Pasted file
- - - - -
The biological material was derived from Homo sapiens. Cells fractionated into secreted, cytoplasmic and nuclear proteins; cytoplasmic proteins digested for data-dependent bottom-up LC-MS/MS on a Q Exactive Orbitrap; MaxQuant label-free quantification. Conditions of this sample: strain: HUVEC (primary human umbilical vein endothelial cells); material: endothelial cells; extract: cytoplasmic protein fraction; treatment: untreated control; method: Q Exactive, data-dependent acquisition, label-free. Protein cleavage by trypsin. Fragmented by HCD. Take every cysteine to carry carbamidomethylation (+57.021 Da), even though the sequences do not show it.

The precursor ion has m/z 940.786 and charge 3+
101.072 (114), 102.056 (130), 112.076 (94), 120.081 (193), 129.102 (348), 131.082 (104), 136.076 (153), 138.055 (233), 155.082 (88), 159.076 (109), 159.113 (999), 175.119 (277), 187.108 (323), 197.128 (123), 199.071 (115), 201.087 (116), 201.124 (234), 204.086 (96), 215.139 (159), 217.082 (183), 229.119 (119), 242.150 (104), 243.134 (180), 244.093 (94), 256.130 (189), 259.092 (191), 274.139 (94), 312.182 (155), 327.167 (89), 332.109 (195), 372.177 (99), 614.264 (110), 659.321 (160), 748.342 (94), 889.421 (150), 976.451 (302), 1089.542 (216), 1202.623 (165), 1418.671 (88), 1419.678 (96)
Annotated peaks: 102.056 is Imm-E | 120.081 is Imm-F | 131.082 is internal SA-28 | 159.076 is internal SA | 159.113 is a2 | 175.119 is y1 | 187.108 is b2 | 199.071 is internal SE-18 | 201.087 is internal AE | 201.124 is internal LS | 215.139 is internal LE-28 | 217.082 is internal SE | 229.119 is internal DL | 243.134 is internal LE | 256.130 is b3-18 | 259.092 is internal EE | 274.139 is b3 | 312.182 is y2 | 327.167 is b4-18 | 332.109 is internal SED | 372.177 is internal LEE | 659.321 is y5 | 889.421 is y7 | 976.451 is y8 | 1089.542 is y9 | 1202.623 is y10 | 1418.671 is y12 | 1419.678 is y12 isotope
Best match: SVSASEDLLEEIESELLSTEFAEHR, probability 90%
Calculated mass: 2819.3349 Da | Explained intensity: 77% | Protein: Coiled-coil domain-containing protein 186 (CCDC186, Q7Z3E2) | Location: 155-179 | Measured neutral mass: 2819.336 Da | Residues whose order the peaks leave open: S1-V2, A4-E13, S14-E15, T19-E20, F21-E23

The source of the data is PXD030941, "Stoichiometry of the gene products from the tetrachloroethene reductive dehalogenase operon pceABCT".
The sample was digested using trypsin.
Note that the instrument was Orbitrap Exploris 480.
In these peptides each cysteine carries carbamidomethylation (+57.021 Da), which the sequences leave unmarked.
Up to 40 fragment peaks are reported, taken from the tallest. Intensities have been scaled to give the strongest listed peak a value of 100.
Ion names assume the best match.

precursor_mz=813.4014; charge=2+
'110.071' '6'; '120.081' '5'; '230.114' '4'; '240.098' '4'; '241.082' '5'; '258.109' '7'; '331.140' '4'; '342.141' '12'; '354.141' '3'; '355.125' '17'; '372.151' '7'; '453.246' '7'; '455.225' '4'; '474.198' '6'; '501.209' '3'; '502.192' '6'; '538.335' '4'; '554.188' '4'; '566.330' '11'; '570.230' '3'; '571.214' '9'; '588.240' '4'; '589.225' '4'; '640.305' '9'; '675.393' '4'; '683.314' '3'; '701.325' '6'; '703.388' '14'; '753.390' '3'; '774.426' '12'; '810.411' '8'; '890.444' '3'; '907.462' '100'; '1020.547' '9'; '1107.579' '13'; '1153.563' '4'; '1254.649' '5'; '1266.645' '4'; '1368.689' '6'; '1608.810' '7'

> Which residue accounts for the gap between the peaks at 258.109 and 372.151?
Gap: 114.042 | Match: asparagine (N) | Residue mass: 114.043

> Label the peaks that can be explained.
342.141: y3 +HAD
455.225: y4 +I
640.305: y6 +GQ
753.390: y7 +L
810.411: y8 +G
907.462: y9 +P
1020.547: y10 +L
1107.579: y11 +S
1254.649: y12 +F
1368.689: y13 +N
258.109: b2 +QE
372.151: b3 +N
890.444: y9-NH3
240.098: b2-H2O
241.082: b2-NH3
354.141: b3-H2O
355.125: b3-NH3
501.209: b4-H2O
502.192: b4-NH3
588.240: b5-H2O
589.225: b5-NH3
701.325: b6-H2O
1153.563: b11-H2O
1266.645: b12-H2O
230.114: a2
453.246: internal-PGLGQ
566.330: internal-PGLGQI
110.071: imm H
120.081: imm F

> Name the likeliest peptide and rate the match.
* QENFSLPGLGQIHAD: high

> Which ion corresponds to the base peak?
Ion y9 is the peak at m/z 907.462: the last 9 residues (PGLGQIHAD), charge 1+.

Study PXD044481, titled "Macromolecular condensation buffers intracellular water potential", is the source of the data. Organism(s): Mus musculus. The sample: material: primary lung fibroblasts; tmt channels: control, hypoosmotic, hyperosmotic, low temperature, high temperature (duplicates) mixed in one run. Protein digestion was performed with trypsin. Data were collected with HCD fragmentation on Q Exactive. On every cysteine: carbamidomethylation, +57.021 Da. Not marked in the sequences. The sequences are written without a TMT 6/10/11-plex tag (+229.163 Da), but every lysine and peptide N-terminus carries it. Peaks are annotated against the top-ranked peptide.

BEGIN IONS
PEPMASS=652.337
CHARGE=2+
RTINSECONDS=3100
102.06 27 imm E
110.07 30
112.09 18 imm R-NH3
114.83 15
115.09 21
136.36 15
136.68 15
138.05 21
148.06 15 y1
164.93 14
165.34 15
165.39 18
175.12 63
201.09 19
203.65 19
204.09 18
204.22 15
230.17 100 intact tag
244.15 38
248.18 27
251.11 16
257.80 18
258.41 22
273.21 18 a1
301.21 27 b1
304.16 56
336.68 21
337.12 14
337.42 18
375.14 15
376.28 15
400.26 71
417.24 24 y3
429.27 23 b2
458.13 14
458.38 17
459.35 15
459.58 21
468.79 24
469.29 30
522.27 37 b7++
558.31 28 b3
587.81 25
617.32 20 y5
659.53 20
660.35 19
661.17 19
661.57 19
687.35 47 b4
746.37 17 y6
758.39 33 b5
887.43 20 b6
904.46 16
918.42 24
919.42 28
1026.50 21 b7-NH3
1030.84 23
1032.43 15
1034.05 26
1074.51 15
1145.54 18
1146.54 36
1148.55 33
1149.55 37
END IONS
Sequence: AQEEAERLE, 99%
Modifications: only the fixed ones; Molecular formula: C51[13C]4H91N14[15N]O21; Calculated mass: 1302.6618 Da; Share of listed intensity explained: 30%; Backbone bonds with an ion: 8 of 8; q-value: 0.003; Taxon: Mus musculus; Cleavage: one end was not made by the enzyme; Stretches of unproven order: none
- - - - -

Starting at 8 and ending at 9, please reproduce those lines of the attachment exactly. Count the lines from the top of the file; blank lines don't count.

The sample was digested using trypsin.
Note that the instrument was Orbitrap Exploris 480.